Your spread offense really served as a catalyst in the state of Texas. After they saw the success you were having in the 1990s, dozens of schools changed their offenses and patterned them after yours. Where did you come up with your version of the spread? Did you have any influences when you designed your offense?
I appreciate you saying that, because honestly we were some of the first people to start throwing it around and spreading it out. I just kind of came about it through trial and error. I had my first head coaching job back in 1984 in Hamlin, Texas. That first year, we made it to the quarter-finals and got beat on penetration. So the next year, I understood that if we didn’t spread the field and give our guys space to create plays in, somebody with better talent was going to shut us down and beat us. We started it in 1985, spreading in the ball around. We were in the shotgun, throwing it and running the zone read. It just kind of evolved through the years. We fluctuated with our personnel and with our philosophy, and with the defenses we were facing. I think it’s fun; I like how everything has evolved in the game of football. I’m excited about what the future holds, because it’s been a fun journey watching the way everything has transpired on both sides of the ball.
How much has your particular brand of the spread changed since you started running it?
Quite a bit. To some extent, we’re a little more screen-oriented now than we were then. We had more of a vertical passing game then, because we got more single [coverage] matchups than you get now. I’ve always liked a real mobile quarterback. We’ve always had our best teams that way. Even having Kevin Kolb at Houston. He’s fixing to be a star quarterback for the Eagles. You know, Kevin’s a mobile guy. He’s one of only three quarterbacks in college football history to throw for 400 yards and rush for 100 yards in a game. He had that capability; we just didn’t pull it out of them that much because he’s such a precise passer and we had other weapons around him. I like a guy who’s mobile. I like a guy who can move around and make things happen, and create plays for other people. Fortunately, we have a guy like that in Robert at Baylor.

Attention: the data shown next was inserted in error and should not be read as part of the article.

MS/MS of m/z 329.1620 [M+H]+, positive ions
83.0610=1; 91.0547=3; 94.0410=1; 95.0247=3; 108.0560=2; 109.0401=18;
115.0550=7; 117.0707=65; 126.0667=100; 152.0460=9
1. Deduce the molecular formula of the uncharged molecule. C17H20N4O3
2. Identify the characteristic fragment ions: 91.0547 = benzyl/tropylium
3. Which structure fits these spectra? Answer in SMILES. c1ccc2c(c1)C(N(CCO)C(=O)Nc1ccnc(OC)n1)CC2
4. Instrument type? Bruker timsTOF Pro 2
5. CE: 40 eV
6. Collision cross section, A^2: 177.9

The spread really took off in the college game early in the 2000s. Offenses enjoyed a lot of success for several seasons, but last year, it seemed like defenses found a way to at least slow down the spread. Do you think the spread is here to stay in college football, or will it be like the wishbone or West Coast offenses that were en vogue for a while before fading away?
I definitely think it will continue to change, but I also think it’s here to stay. I think the game has become a lot faster from the standpoint of putting people in space and letting them make plays. I don’t think that we’ll consistently see people lining up with a full house backfield, handing the ball to a guy who’s running downfield. I think that part of the game is definitely valuable. You can have some advantages doing that today, because people don’t recruit defensively to stop teams that pound the ball at you. But I don’t think the spread offenses are going anywhere for a while.
You left Stephenville to become running backs coach at Texas Tech. That was the same year Mike Leach arrived in Lubbock. What was it like working with Mike? How similar is your offensive philosophy to his?
We were on the ground floor of the Texas Tech process. Spike [Dykes] had done a great job there for many years. I think at that time, they had been to a bowl nine of the past ten years. That situation has continued there since then. The thing about Leach and his philosophy – like with Hal Mumme at Kentucky, Al Wesland at Valdosta – is it’s set, it’s patternized, and you do what you do. The thing I was impressed about was they had what they had, they believed in it, and it was successful for them.